Sitting for more than eight hours increased the chances of excess weight by 10% when measured by BMI and by 13% when neck circumference was used.

Ferrari said the result obtained measuring BMI is the one that should be considered, because it is used in public policy. Neck circumference is a more recent measurement of detection and it is less studied, but it is a valid indicator, with good sensitivity and advantages over others, such as ease of measurement and lack of variation over time.

The study’s results indicate that measuring neck circumference may be the most sensitive method of the three. Neck circumference was proportionally greater in people who sat for ≥4, ≥6, and ≥8 h/d than in those who sat for < 4, < 6, and < 8 h/d. This relationship was not observed with the other indicators.

Broaching the topic

“What is important is uninterrupted sitting time. The recommendation is to break up those sitting times with active periods. Health professionals have already incorporated the concept of moderate to vigorous physical exercise, but non-intense activities are sufficient to reduce sitting time. Yoga may not be vigorous, but it is valuable at reducing sitting time,” said Kovalskys.

Ferrari recommended giving patients concrete messages so that they spend as little time possible sitting. “It is better to stand on the bus or train even when there is a place to sit. Are you going to talk on the phone? It is better to do it while walking or at least standing instead of sitting.”

Physical activity

Some studies suggest that more than 60 min/d of moderate-intensity exercise or more than 150 min/wk of moderate-intensity to vigorous exercise may be effective at mitigating the increased risk for mortality associated with sitting time, but reduced intensity may not be enough.

Interrupting sitting every 30 to 60 minutes to walk or cycle (two to 10 min), performing three minutes of simple resistance activities every 30 minutes, such as calf or knee lifts, performing intermittent leg movements (one minute of activity for every four minutes of inactivity during a three-hour protocol session), or pausing to climb stairs (five minutes every hour) may be beneficial for vascular health.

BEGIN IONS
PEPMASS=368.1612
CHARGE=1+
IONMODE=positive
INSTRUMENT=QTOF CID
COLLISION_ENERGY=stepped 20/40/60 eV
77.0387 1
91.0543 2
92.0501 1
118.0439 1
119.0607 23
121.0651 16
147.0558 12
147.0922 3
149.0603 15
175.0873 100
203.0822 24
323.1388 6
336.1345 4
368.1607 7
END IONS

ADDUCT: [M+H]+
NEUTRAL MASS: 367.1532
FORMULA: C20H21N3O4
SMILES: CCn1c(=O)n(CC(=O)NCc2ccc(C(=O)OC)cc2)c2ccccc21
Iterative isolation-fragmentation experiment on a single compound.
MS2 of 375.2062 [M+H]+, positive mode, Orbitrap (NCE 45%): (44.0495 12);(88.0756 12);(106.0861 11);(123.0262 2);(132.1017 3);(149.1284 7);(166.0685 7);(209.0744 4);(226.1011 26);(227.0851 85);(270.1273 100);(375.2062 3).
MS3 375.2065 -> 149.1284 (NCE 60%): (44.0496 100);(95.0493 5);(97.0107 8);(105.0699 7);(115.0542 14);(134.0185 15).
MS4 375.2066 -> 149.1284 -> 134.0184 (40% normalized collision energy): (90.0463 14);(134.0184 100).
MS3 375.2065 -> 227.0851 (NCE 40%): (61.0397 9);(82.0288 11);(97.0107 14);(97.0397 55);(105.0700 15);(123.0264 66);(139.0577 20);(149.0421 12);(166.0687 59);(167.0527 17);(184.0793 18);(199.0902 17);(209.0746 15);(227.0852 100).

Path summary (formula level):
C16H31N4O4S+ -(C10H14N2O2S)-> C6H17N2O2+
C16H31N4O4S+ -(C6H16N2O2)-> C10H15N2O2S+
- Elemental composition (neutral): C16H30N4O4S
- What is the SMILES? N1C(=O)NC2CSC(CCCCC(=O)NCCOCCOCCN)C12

However, not all studies have demonstrated these positive effects, therefore, some populations may need exercise of greater intensity or duration to counteract the negative vascular effects of acute inactivity periods.

Standing workstations

Standing workstations are effective at reducing sitting time in offices but may be ineffective at reducing vascular alterations related to sitting time. Although some experimental studies indicate vascular benefits, epidemiologic studies suggest that long periods of standing can be harmful to vascular health, especially for venous diseases.

Recommendations for use should be accompanied by specific regimens on the frequency and duration of the position to attain the maximum benefits and minimise other vascular complications.

One problem noted by Lobelo is that some doctors ask their patients how active they are, but they do so in a non-standardised manner

He said that “an advantage of having physical activity as a vital sign in patient records is that it allows us to identify those who are at greater risk”.

Kaiser Permanente asks the following questions: how many minutes of physical activity do you perform regularly per week, and what is the average intensity of that activity? Patients can be classified into three groups: those who follow the recommendations, those with almost no activity, and those who perform some physical activity but do not meet the recommended 150 min/wk of moderate to vigorous activity.

Recording sitting time is more difficult. Lobelo said it is easier for a person to remember how much time they spent running than how long they were sitting.

On technology, he said most watches provide a good estimate. Without technology, it can be estimated by asking how much time is spent in the car, on the bus, or in front of the computer or television and then adding up these times.